There has been a trend in the media recently of “outing” employees and even CEOs of various tech giants for their political preferences.
These are identified by donations given to presidential hopefuls as the race for the US 2020 elections is heating up.
The trend seems to show that the media, just like many ordinary people, think Big Tech companies may have undue influence on the political process – which would make finding out whom their employees and executives support newsworthy.
And after we learned that Twitter CEO Jack Dorsey made a maximum allowed donation to Tulsi Gabbard’s campaign after her participation in a Democratic debate – it’s now time to find out who Google employees throw their monetary support behind.
No surprise perhaps, they’re also Democrats – although very different ones. According to Vox most Googlers like to give their donation money to Elizabeth Warren, Pete Buttigieg, and Bernie Sanders.
What is surprising is these candidates’ stance on Google itself: both Warren and Sanders would like to see the giant broken up into smaller parts.
The article implies that after receiving “beautiful offices” and average salaries of a quarter-million dollars from their employer – these Googlers would now like to also see the company to exhibit “more ethical” behavior.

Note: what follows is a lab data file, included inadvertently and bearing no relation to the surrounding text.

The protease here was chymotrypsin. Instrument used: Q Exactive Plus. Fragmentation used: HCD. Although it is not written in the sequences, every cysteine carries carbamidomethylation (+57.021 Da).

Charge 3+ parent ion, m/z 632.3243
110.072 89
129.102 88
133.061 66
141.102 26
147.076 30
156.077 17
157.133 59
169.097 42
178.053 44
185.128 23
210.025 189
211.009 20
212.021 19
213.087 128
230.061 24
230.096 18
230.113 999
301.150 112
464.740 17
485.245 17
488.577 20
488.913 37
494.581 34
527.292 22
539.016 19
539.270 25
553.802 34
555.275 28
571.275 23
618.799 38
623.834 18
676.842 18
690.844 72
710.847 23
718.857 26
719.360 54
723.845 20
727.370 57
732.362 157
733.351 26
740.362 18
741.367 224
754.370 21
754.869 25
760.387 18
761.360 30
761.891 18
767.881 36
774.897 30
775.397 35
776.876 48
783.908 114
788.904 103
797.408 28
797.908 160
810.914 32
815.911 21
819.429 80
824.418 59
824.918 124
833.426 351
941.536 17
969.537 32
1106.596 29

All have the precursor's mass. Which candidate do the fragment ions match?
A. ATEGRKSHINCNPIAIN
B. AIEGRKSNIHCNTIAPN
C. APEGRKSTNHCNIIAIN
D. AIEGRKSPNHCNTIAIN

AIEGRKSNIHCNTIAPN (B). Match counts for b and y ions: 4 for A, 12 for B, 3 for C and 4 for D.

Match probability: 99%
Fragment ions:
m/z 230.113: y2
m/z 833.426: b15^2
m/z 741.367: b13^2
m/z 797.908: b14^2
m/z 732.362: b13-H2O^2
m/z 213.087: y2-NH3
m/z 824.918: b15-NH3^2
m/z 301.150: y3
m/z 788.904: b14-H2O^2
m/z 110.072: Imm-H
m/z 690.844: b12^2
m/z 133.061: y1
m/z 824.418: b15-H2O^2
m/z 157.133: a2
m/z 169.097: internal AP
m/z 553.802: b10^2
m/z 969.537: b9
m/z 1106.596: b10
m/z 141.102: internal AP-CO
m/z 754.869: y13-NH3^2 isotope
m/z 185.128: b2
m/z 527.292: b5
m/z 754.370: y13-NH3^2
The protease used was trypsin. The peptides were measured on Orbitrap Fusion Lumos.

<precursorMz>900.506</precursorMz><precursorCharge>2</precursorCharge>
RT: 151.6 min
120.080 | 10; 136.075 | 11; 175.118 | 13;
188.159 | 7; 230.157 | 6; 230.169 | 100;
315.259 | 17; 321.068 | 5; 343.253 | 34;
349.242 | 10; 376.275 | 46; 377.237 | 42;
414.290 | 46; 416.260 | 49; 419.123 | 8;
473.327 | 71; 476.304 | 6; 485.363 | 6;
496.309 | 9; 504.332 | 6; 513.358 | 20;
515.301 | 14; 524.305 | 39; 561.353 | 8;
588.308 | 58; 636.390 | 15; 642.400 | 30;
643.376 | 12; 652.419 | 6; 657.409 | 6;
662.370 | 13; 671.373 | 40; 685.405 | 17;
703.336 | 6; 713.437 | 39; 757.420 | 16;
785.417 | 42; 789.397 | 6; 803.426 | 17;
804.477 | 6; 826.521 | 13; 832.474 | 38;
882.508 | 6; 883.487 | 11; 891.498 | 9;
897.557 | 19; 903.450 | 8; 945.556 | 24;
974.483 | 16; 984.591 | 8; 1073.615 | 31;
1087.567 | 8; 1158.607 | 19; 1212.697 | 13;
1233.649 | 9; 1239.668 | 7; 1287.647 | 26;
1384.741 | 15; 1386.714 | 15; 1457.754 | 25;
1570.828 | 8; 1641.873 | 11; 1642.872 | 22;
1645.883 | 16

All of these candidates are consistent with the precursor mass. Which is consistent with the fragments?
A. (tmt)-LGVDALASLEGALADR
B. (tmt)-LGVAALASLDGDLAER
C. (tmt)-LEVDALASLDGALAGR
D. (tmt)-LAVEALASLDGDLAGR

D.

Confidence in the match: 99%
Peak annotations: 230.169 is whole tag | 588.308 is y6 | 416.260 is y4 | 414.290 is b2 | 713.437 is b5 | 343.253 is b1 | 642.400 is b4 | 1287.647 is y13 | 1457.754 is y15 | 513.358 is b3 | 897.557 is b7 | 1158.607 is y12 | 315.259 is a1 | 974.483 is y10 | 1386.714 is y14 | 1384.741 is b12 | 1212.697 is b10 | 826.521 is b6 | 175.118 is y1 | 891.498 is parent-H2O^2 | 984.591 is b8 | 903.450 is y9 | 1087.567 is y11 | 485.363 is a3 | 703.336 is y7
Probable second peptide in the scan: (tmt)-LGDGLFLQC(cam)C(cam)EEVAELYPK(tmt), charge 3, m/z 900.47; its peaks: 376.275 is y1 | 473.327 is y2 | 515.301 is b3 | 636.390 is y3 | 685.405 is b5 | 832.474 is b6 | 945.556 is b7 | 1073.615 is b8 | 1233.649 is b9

Most of those who spoke for the article are engineers, and they think spinning off parts of Google would be good for the company and for the competition. There’s also a whiff of nostalgia for the positive way in which Google was perceived in its early, start-up days.
Vox-owned Recode came up with its conclusion that Googlers support Warren more than other candidates by going through Federal Election Commission reports for the first half of this year. The article said that the report showed Warren received $87,000 in donations from Google employees, while Pete Buttigieg – also critical of the company they work for, but not in favor of breaking it up – got $73,300.
In third place is Bernie Sanders who received donations worth $58,000 – and who is quoted as saying he would “absolutely consider” breaking the likes of Google up.
Meanwhile, President Donald Trump’s reelection campaign received only $5,600 from Googlers.